It is, however, possible to achieve a significant improvement in the ESG characteristics of a passive portfolio. With limited additional tracking error, investors can improve the portfolio’s overall ESG scores, reduce its carbon footprint and increase the influence of green technologies. 

Some investors have specific ESG requirements to ensure their portfolios fit with their individual strategies. Amundi’s approach to this is to gradually layer ESG criteria into the passive elements of the portfolio. 

For example, this involves the phased implementation of an exclusion policy towards companies that produce prohibited anti-personnel mines and cluster bombs. This usually adds a small amount of tracking error. The next step is to incorporate other layers of ESG. We can either work with the client’s list of companies it wishes to exclude or we can use Amundi research to analyse the client’s ESG policy, excluding companies on that basis.

As an additional layer of customisation, Amundi can work with the client’s own tracking error budget. We will work within this range to help the client reach its ESG targets. The latter may involve reducing the portfolio’s fossil fuel footprint by removing coal mining companies, for example. A social target could be the exclusion of tobacco firms or arms producers. There are many optimisation techniques that we can apply using the ESG data now available.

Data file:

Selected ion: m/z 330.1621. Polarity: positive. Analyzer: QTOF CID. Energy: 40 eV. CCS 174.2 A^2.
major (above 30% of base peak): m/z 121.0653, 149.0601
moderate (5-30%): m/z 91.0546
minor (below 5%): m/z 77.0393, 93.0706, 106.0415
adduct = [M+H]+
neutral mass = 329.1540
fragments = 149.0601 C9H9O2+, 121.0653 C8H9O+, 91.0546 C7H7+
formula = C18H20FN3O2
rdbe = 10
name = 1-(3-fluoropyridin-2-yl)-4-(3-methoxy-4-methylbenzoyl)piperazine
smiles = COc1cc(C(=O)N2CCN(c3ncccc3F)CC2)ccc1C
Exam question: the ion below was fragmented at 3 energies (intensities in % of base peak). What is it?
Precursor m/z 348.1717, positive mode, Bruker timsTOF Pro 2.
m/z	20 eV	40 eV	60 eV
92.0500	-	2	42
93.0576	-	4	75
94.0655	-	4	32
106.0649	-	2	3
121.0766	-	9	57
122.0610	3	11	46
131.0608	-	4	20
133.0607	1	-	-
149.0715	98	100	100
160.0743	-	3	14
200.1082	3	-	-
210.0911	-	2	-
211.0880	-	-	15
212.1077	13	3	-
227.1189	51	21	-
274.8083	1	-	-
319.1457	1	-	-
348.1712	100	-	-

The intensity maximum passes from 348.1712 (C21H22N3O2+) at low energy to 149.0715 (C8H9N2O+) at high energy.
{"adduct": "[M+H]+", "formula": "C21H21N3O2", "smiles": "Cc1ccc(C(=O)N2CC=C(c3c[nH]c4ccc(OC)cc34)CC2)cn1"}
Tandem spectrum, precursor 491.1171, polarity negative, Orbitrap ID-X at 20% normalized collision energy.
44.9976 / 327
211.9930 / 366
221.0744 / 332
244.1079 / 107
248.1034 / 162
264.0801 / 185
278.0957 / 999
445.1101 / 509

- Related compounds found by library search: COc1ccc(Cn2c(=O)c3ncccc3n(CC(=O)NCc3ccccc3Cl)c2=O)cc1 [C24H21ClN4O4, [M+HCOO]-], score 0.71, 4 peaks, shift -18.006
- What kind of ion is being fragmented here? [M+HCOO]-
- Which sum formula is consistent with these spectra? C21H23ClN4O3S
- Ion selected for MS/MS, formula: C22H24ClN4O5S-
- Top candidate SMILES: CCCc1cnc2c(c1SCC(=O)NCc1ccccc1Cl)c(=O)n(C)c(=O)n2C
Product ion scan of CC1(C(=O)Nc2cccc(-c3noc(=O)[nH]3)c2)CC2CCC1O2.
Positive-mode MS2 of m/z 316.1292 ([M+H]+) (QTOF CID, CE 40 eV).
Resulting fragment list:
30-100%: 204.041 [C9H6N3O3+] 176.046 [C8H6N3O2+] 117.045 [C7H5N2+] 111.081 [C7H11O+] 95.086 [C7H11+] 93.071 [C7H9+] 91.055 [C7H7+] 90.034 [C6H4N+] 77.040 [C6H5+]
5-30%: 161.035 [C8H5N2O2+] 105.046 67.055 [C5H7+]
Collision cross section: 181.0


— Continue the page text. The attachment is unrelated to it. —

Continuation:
Taking a more off-the-shelf approach
For those who do not have their own specific criteria to follow, the off-the-shelf approach may be more suitable. The breadth and quality of ESG data in the market means that index providers can now respond to investor demand by producing more sophisticated indices. 

For example, MSCI has used its large ESG data services to develop its socially responsible investment (SRI) index range, which was selected by Amundi as the benchmark for its equity (MSCI US SRI, MSCI Europe SRI, MSCI World SRI and MSCI Emerging Markets SRI indices) and fixed income SRI ETF range.

The methodology of the MSCI SRI index excludes stocks which are known as ‘ESG controversies’. That includes those firms which are in breach of international norms, such as the UN Global Compact. The benchmark also excludes stocks participating in ‘controversial activities’, such as firms involved in the manufacturing of civilian firearms, conventional weapons, gambling, genetically modified organisms, nuclear power, tobacco, alcohol, thermal coal or adult entertainment.

2 msci sri methodology

The remaining stocks are only included in the index if they meet the minimum ESG rating criteria. Taking the remaining stocks, each sector is then built using only the top scoring 25% of stocks. As a result, the index narrows the investable universe to around 400 stocks with the highest ESG ratings, from a starting total of 1,600 in the case of the MSCI World index.